Most of us spend our 20s trying to figure out who we are. The teens were bad enough. But at least things begin calming down after we reach the age of 21. Our number one question then becomes “Who am I really?” That’s important to know because it determines a lot about how we live the rest of our lives. You could say the 20s are the “age of personal discovery.”
Sexual orientation is a big mystery for many during this period. Psychologists have been debating the determining factors of that since Freud came on the scene in the latter part of the 19th century. He was the first to lay down theories that got everyone else thinking about it. It very quickly was categorized (for the first time ever) as hetero-, homo- and bi-sexuality; referred popularly today as straight, gay and bi.
But the real research on the subject began in the early part of the 20th century with psychotherapists and behavioral scientists picking it to pieces. Most of their theories centered on early childhood behavior as Freud’s did. But in later years, the determinants have shifted more to hormonal influences during the mother’s pregnancy, particularly chemical exposure and anything else the mother might have been poisoned with; smoking, for example. Neither behavioral nor hormonal theories have been proven definitively as of yet and the truth may lie in a combination of both or never be known conclusively at all.
One neuroscientist, and an acquaintance of mine, is Dr. Jacques Balthazart of the University of Liege in Belgium. He is a leading proponent of hormonal influences and has written extensively on the subject. It was Balthazart who brought to my attention a German researcher, Gunter Dorner of the mid-20th century, who noticed an unusually high number of pregnant women in 1944-45 Berlin who delivered offsprings which eventually turned out to be bi or gay. He was the first to suggest stress might be a factor in sexual orientation.
That got me to thinking about the subject myself. As a theater and film director, I have spent a great deal to time working with actors who must dig deep into their emotional pasts to capture feelings they use to trigger emotional responses in performances. In most cases, this process deals with early childhood experiences. I began to notice those whose mothers–they had been told–experienced extremely stressful pregnancies developed alternative sexual orientations as they matured. An overwhelming number had turned out to be gay.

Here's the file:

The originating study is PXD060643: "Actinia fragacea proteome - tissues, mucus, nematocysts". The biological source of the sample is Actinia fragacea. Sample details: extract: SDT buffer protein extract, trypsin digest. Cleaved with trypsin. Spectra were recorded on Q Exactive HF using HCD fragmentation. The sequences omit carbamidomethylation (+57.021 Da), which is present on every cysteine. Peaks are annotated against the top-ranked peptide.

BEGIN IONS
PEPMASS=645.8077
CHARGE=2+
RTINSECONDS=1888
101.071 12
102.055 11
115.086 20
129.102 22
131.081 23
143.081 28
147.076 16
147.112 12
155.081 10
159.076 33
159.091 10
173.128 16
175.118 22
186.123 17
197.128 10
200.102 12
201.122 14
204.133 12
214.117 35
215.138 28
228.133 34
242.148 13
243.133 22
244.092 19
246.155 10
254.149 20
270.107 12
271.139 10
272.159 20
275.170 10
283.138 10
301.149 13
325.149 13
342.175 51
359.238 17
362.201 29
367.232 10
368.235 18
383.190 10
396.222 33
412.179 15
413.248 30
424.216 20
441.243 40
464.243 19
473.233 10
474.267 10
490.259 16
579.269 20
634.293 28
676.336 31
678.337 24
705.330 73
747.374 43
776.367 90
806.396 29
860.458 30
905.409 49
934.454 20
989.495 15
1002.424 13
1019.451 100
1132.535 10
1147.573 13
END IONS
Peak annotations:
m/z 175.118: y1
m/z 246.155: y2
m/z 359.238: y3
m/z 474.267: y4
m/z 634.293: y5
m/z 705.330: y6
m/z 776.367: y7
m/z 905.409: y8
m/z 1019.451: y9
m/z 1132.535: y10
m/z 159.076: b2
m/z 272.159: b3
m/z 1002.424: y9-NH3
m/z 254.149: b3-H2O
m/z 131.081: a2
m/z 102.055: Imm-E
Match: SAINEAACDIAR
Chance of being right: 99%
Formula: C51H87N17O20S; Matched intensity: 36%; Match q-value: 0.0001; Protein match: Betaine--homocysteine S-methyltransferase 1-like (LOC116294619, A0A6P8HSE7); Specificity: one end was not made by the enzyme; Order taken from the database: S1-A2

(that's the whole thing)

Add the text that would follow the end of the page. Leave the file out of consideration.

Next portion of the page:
So I began to formulate my own theory on the subject of a “stressed-out womb” which Balthazart has found rather interesting. He right away encouraged me to write about the theory and to publish it. That I have done in my book, The Womb Obsession: A Theory of Sexual Orientation and Preferences. Here is the description on the book’s jacket:
A unique approach to understanding this elusive area of human sexuality. Building on the previous research and theories of Sigmund Freud, Carl Jung, Otto Frank and various other later psychotherapists and behavioral scientists, Brickell takes us deep into the prenatal experience. Here, powerful hormonal forces originating from the mother travel through the umbilical cord to the womb upsetting its tranquil state of bliss and having critical effects on the developing fetus. The conclusions are not only mysteriously probable, they open up for us an entirely new understanding of these early pre-birth experiences, the effects of which surface later on in our psychosexual development.
The social and sexual revolution of the 1960s changed everything about our modern world liberating each of us to pursue our own inclinations and feelings. And it has made answering ‘who we are’ a lot easier, at least in the area of human sexuality. Whatever our outcome in this area might be, it is our right to explore and determine our own unique destinies. And what a liberating factor that has been for all millennials.
For a truly provocative read, check out Saints and Dragons, Edward Snowden in His Own Words.